If you pick a popular topic, you have to go all in, but that does not necessarily mean writing a 10,000 word guide. Instead, you could curate how to get around your site for topics you’ve covered that would relate to that guide and end up with a great alternative Google will rank to all the 10k word guides out there on x.
The optimal level of granularity
The level of granularity and the edges on a given piece of content are what make it different. So you can expand on a topic as a section in a longer guide type article and still have your shorter article exist, just don’t link to the shorter article from the section on the longer guide. That’s not an SEO trick, just common sense – you don’t need to point users to read a more succinct version of what they just read.
The opposite is also fine, and even optimal for search: write a guide as a sort of expanded table of contents with summaries of sections and curated links for more information to those corresponding pages. Depending on what you are trying to accomplish, there is no wrong format here. Both ways can be optimal for users in different situations with different intent.
On writing guides for SEO
When ultra long is better for guide style content
A common mistake to avoid: know that a deep dive on a topic in a long comprehensive guide is more of a bottom of funnel piece of content than you think of it as. Someone has to be committed to learning about a topic to read something that will take 20 minutes, so it probably won’t rank for the head term on that topic unless you are really backing it up with site-wide E-A-T and already the accepted authority, or you have some rich snippet and people also ask answers that can drive traffic to the site.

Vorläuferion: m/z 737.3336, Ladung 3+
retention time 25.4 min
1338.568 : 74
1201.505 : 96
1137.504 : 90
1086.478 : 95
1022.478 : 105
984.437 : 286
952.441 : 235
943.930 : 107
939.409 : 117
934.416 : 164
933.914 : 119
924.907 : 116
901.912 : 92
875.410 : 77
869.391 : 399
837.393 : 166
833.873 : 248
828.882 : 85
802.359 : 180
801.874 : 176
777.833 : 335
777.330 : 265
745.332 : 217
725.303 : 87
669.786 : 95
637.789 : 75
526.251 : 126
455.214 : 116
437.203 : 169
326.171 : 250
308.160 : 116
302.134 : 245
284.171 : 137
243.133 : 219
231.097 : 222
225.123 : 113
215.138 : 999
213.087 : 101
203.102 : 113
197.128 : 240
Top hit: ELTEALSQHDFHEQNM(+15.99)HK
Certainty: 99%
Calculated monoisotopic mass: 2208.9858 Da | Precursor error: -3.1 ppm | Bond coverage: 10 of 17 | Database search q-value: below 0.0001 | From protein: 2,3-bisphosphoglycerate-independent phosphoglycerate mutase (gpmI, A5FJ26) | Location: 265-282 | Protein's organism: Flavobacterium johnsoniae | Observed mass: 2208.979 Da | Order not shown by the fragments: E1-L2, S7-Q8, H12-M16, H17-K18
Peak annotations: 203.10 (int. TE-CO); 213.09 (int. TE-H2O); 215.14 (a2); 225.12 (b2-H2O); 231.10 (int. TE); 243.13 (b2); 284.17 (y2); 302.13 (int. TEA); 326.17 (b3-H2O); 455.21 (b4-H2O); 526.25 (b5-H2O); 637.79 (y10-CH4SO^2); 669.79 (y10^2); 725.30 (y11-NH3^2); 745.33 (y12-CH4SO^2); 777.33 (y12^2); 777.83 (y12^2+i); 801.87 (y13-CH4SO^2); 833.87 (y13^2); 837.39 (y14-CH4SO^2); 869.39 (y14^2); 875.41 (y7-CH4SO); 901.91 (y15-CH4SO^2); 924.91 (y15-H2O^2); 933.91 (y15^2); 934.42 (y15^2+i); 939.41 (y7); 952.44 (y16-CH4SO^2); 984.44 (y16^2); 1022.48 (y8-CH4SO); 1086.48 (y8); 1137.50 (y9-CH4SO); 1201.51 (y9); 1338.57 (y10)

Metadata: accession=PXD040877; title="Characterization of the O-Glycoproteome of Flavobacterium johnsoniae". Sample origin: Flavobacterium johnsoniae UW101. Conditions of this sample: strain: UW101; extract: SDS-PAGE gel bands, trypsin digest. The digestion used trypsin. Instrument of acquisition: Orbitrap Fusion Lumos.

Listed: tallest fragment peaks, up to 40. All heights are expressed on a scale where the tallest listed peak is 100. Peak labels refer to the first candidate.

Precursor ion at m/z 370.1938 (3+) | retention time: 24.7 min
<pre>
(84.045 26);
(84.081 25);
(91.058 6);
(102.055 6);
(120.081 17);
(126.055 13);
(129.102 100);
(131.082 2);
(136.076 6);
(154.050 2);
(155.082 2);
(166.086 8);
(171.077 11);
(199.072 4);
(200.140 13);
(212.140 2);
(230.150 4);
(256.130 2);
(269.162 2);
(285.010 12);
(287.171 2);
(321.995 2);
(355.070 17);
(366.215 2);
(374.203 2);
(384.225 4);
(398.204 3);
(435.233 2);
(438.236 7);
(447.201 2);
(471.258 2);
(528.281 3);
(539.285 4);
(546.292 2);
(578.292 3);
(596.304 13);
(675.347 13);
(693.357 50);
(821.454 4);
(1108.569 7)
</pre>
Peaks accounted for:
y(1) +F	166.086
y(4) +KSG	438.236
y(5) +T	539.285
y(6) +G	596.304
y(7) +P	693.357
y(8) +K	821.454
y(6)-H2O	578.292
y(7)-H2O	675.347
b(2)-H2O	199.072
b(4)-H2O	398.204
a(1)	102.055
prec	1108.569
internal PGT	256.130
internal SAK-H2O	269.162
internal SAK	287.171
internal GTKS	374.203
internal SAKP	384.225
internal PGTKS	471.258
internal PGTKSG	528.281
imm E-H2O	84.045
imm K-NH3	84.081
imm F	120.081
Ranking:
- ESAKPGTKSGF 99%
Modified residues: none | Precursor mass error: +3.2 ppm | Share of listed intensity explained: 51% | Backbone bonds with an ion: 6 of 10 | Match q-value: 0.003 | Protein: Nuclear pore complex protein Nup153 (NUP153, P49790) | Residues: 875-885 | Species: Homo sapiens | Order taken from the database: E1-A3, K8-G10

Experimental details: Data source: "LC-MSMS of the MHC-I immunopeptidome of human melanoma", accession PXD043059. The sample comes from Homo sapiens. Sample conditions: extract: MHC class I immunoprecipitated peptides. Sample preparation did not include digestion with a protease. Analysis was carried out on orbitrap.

The freshman textbook trick
When you do write guide-like content, imagine you are writing a text book for a broad range of people who will only have a very limited to approximate knowledge of the topic they are searching on. Understand that there is an array of backgrounds, varied experience and biases/assumptions they are bringing to your subject matter.
Picking a primary keyword for titles and headings
I know I said don’t think in terms of primary keywords, but for titles (page title tags, heading tags) you have to choose a primary.
Even though search engines are “semantic,” meaning they account for synonyms and context to make sense of words of topics, they still like to return results in the pattern of language the user is using. A bit like how salespeople mirror you to make you feel comfortable, search engines need to signal that the results are relevant to a person who doesn’t have expert context on something they are searching.
So if I’m searching “how to differentiate my services” Google probably wouldn’t return a “comprehensive guide to positioning,” unless there was insufficient results to serve up using the language of differentiation of services. It’s doable, but cost prohibitive and increases your risk over time because you really have to load up the signals.
Uncovering opportunity from SERP structure and competitive density
Ignore the “about 1,000,000 results in 1.03 seconds” thing at the top of the Google results page. It is not a useful heuristic for competitiveness. But do look at the titles and descriptions for the results. What patterns do you see? What sites do you recognize? How does the structure change throughout the Google results page, the hierarchy of content?
When you look at depth of competition on the first page, sometimes there is a clear line between second and third position, or fifth position and everything below it. Sometimes the rich snippets are bad or there is a high up people also ask section. Sometimes there are video card results. These inform where the opportunities exist.